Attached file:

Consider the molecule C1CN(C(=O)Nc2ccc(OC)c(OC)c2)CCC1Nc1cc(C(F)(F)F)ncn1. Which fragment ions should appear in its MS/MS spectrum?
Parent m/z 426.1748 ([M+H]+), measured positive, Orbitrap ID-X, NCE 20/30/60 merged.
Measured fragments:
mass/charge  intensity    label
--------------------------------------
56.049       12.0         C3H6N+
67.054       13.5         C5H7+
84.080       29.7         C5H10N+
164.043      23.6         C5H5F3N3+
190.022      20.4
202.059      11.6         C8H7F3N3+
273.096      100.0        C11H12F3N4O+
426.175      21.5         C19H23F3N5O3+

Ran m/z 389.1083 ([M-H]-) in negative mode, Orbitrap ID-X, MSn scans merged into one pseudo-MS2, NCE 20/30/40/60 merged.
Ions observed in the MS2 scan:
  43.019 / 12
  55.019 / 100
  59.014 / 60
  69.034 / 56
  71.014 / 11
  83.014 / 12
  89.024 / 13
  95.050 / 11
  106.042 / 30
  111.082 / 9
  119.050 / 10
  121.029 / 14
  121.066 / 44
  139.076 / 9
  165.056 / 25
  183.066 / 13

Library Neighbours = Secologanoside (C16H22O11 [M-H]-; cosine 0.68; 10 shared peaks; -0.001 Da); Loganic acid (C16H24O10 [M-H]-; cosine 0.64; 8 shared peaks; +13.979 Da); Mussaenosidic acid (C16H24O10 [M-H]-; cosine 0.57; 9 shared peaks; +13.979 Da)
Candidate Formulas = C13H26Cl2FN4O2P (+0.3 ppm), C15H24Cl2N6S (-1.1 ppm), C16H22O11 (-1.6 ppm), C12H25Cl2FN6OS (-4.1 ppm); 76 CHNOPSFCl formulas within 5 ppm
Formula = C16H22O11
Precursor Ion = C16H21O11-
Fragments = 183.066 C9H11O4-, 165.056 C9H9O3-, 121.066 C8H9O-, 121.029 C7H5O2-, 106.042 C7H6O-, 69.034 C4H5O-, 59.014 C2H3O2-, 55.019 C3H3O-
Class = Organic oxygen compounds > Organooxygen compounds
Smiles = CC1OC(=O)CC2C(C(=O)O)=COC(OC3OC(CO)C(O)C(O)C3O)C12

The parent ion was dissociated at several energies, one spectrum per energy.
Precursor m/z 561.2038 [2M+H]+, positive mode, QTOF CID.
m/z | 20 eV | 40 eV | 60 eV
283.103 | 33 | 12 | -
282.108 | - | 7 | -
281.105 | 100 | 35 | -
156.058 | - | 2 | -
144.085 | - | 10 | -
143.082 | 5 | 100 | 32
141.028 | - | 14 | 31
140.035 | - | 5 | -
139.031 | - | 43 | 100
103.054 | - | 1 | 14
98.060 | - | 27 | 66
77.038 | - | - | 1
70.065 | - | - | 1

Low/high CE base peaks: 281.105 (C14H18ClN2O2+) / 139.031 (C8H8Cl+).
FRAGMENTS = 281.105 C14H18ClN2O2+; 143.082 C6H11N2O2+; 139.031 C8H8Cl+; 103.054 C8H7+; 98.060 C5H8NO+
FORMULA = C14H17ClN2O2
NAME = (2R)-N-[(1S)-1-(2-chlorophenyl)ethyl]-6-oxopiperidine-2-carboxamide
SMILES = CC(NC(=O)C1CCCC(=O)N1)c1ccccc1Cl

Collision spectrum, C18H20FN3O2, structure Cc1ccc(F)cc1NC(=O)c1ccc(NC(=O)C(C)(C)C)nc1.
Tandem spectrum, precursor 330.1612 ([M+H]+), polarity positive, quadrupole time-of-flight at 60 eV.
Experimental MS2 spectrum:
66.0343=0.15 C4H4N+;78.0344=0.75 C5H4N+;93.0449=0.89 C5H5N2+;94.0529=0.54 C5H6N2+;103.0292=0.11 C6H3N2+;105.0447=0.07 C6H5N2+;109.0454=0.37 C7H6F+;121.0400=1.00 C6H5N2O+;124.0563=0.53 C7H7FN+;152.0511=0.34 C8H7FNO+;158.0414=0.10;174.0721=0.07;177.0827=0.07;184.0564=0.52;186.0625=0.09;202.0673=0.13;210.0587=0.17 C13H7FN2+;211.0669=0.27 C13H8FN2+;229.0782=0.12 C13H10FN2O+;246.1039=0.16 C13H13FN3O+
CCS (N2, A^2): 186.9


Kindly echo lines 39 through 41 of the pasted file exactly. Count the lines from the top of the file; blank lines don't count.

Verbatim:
The parent ion was dissociated at several energies, one spectrum per energy.
Precursor m/z 561.2038 [2M+H]+, positive mode, QTOF CID.
m/z | 20 eV | 40 eV | 60 eV